Singapore's only professional female car racer got into karting and racing at 30.
And just two years on, Miss Claire Jedrek got second place at the Malaysian Grand Prix held in March this year.
As someone who is experienced in the regional racing scene, she tells The New Paper on Sunday what she has learnt over the years.
The 32-year-old says: "Anyone can be taught to race, but to become good at it requires the person to boldly go the extra mile."
Her advice to winning races is to learn to tackle corners properly as they can be the most decisive parts of the race.
It is not just about speed, but more about technique instead.
Miss Jedrek maintains: "At the corners, there is so much going on. You need to control your car to enter and exit the corner at precisely the right places."
Indeed, the corners are where the action is at with all the racers jostling for the best spot.
She advises drivers not to be rough as racing is a "gentle" sport.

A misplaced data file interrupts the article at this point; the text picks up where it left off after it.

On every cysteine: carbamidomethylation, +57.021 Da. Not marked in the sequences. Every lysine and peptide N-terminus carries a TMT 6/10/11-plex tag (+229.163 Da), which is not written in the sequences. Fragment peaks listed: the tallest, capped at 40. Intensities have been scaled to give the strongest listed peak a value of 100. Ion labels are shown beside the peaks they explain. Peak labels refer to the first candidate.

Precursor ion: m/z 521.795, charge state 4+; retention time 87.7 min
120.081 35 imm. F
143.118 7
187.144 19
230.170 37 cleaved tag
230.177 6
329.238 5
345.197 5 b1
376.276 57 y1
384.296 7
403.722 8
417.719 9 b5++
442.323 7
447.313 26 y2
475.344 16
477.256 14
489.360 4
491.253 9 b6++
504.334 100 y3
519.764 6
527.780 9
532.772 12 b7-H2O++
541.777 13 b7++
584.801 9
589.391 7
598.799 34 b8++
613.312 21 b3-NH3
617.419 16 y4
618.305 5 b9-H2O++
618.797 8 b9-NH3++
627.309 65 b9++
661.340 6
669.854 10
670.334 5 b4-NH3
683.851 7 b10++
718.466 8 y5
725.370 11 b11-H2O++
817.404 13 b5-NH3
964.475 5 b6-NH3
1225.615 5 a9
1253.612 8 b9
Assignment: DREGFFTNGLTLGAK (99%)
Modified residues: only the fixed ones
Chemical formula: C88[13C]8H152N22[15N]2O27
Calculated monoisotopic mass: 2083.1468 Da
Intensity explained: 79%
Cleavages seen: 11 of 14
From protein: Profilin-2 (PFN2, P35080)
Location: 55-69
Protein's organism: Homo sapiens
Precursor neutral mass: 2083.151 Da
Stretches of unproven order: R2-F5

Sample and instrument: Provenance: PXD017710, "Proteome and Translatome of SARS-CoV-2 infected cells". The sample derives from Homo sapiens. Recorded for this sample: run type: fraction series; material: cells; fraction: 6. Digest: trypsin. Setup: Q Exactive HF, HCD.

She says: "For example, you can't jerk the steering wheel violently, you need to turn it gracefully in order to steer.
"And you will accelerate faster by smoothly pressing the pedal, rather than flooring it. There is a specific technique to everything."
As racing is as much about an athlete's mindset as his skill, Miss Jedrek advises drivers to develop a sense of focus.
This is because racing is an exact science, and there are many calculations going on in a racer's mind during a contest.
"You always have to be at full concentration when you are driving," she says.
The other thing that might throw drivers off is their emotions, and she tells racers to always keep their cool.
Miss Jedrek says: "If you are behind in the race, you can't think about that, you just have to keep going.
"And if you are in the lead, once you think about how you will pop the champagne and celebrate, you will be distracted."
"Racing is great because once your helmet is on, it is a level playing field. I am seen as a driver first, and woman second. I am not a 'female driver'.
"The only thing that matters is your skill."
This article was first published on May 31, 2015.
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